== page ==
Friday, April 10, 2009

Ant Elope



I have finally begun experiments and writing the last section of the antiquated cookbook on curing meats. I was hell bent on making my own saltpeter, and may yet if I have the pluck to scrape crystals from a pile of manure and use them for food. Then I thought of buying pure potassium nitrate, which is sold both by chemical companies and witchcraft websites. Seriously, for use in spells to calm the ardor of an errant male lover. For the moment I think it should be instacure so maybe readers will be able to follow. My first pastrami we ate this week and it was heavenly - cured, smoked and steamed - but brownish for the lack of nitrates. I'll try it again, though why it has to be red, I'm not sure.

What you see here is not cured, but first a filet of antelope brought to me from out of the blue by the goddess of game. Apparently from Wyoming and fed upon wheat gleanings. They were just lightly browned in butter with a dash of maderia for a pan sauce. And antelope meatballs made from an unidentifiable cut, below. I still have another hunk and was considering corning it following Hank's directions, but I don't think it's anything even vaguely brisketish. Nor have I gotten my package of instacure yet. So who knows? Maybe a fresh sausage.




In the meantime, Happy Pesach. And to close, my recipe for matzoh brie as I only I make it.
Take 2 pieces of egg matzoh and break up into small pieces. Soak in milk for about 5 minutes and drain. Add two eggs, some roughly torn turkey - I told you no one makes it this way - some capers, whole grain mustard, tarragon and bits of cheese (either mozarella or something like swiss). Then scramble in a pan with butter. Who ever tells you it should be a solid pancake shape is an unredeemable heathen. You want to cook it so each piece is separate, and dry and the cheese melted and browned. Then put it in a bowl and eat with chopsticks. I dare you, it is fabulous!

11 comments:

Betty Blogger said...
This comment has been removed by the author.
Betty Blogger said...

Hey Ken,

I’ve been buying curing salt (6.25% sodium nitrite, 93.73% sodium chloride) from Allied Kenco Sales (800/356-5189) for $4.25 per pound. One pound goes a long way. Before that, I was bringing back the French equivalent, which is 0.625% sodium nitrite, from the restaurant I was working in in Europe. In France, it’s referred to as “yellow salt” because it has to sold in bright yellow bags.

I've also built a brine calculator on my website. One of these days I'll do a similar calculator for fixing color in sausages, although that’s very simple at 1 gram of 6.25% curing salt per 1.6 kilo of meat.

Regards,

Peter Hertzmann

Ken Albala said...

Thanks Peter, This is very helpful. I saw something about this exact difference between US and French curing salts in Edward Behr, but didn't quite figure it all out. I'll definitely use your brine calculator too!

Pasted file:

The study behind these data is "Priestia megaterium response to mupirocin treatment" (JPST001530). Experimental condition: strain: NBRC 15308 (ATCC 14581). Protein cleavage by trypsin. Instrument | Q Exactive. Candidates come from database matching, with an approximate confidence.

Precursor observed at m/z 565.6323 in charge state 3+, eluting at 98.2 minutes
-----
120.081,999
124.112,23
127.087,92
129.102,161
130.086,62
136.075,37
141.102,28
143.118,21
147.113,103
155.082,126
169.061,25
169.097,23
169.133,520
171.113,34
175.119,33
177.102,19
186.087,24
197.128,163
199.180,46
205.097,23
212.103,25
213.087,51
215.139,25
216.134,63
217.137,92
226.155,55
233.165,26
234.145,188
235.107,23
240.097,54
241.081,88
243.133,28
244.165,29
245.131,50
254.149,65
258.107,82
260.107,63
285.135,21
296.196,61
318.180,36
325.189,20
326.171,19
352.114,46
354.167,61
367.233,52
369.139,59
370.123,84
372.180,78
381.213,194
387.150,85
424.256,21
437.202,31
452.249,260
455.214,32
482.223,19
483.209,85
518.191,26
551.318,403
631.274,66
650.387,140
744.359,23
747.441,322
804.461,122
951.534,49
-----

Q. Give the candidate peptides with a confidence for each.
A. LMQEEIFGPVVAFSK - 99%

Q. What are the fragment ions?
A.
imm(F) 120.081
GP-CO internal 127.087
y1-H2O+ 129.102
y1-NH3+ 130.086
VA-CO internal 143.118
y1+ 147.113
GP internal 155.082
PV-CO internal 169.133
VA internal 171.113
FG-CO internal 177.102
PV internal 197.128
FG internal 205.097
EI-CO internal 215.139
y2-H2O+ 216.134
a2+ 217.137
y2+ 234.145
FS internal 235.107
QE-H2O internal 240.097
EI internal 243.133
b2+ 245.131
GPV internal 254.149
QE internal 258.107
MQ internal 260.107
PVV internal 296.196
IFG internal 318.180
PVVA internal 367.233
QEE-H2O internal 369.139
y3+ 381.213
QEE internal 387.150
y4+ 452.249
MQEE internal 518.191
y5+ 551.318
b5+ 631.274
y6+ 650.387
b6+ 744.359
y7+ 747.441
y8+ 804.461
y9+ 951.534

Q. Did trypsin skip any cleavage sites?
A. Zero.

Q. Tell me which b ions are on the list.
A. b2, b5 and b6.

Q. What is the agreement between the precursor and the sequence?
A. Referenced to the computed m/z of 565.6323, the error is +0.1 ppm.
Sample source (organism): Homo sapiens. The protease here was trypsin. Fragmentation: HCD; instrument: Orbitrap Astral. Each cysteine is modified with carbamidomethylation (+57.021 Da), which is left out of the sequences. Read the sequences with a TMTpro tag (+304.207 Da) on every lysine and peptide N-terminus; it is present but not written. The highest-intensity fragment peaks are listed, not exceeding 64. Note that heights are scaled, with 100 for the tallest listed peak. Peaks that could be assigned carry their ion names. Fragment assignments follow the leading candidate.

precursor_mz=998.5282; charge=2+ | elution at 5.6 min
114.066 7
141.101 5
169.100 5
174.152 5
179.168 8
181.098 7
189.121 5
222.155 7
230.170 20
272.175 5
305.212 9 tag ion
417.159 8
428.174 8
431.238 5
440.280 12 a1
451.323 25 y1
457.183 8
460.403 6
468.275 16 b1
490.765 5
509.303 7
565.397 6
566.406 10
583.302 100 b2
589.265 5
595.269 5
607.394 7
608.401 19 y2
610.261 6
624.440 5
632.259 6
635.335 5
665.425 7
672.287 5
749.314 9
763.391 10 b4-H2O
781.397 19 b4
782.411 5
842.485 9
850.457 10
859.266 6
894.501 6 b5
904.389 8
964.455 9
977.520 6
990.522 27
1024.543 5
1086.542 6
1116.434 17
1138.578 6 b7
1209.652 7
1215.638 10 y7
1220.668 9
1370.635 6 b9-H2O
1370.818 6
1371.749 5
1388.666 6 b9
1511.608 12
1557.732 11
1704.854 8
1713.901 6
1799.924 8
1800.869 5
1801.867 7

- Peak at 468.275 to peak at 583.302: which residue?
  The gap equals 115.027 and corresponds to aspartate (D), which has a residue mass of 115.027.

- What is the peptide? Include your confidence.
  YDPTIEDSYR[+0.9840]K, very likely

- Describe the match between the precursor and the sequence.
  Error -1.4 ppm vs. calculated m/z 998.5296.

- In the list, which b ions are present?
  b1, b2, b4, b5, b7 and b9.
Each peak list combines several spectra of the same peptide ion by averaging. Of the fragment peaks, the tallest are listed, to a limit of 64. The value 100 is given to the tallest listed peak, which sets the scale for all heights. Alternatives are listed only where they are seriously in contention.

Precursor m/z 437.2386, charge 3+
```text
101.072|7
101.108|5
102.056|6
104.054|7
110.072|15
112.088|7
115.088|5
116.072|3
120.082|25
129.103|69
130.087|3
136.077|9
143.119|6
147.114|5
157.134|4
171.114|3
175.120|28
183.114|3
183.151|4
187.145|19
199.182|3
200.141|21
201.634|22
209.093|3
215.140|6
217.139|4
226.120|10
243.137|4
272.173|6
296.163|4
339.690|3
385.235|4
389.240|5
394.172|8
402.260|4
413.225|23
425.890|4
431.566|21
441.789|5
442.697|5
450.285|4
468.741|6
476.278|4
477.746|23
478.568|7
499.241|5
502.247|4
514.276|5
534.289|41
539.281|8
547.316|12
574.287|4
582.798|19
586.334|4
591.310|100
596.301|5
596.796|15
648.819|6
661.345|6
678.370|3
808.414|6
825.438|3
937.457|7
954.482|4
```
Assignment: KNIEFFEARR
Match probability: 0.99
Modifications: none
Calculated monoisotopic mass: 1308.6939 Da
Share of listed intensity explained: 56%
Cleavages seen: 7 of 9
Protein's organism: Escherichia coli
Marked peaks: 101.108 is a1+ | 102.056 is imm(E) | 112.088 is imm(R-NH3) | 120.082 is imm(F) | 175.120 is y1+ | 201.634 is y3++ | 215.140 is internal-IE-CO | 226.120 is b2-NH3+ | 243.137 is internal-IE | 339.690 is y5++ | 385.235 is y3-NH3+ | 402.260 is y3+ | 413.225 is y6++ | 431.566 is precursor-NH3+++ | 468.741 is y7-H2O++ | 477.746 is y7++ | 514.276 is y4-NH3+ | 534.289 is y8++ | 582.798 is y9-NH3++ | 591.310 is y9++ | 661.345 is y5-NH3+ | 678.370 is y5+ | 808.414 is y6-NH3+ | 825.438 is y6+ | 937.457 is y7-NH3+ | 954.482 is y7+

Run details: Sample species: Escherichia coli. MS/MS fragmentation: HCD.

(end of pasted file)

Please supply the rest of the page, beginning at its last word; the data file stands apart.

But the name Betty?

Betty Blogger said...

When I was building my presentation for an IACP teleforum on blogging in early 2008, I had to create a dummy blog in order to illustrate the whole process of setting up a blog on Blogger. I chose the name Betty Blogger as a generic sounding name, and now that name is associated with my Google username. I haven't found a way to remove it. (I guess it could sort of work as an alter ego?)

Lauren said...

interesting matza brie...too bad i cant try it, it has milk and turkey in it lol. i keep kosher.

cook eat FRET said...

now that's quite the matzoh brie... meat and cheese. hilarious. i think it needs bacon. just for that final touch of anti-kosher.

well, being a heathen of jewish origin i'd eat that and be very, very happy...

very

Lo said...

I think I'm happy just reading about it. And eating it would be even better.

I take it you're not planning to "calm the ardor of an errant male lover" anytime soon...

Judith Klinger said...

You must give proper homage to the game goddess, antelope is divine, and antelope sausage sounds like a fine idea.
antelope bolognese
antelope chili
antelope kababs
antelope stew with a really beery broth
mmmmmmm......
If you are really good, maybe you'll get some elk.

Jeremy said...

The antiquated cookbook on curing meats sounds intriguing. Any information about it that you can/are willing to share?

Ken Albala said...

Hi Jeremy, Sure. I'm writing a cookbook with a friend, as yet untitled, on antiquated recipes in general. Basically everything you see on this blog with details on how to prepare. My coauthor, Rosanna, aka Paprikahead - who also has her own blog, does more of the pies, baked goods, jams and such. I'm doing bread, pickles, cheese and meats. With some overlap. Not sure when it will be published, hopefully next year, with Penguin/Perigee.

Jeremy said...

Neat! I'll be sure to look for it.

Terence Scully's translation of Scappi's Opera appears to document lardo:
"The slab of bacon fat should have been salted for two months..."
Modern lardo is generally salted for about two weeks, but hey.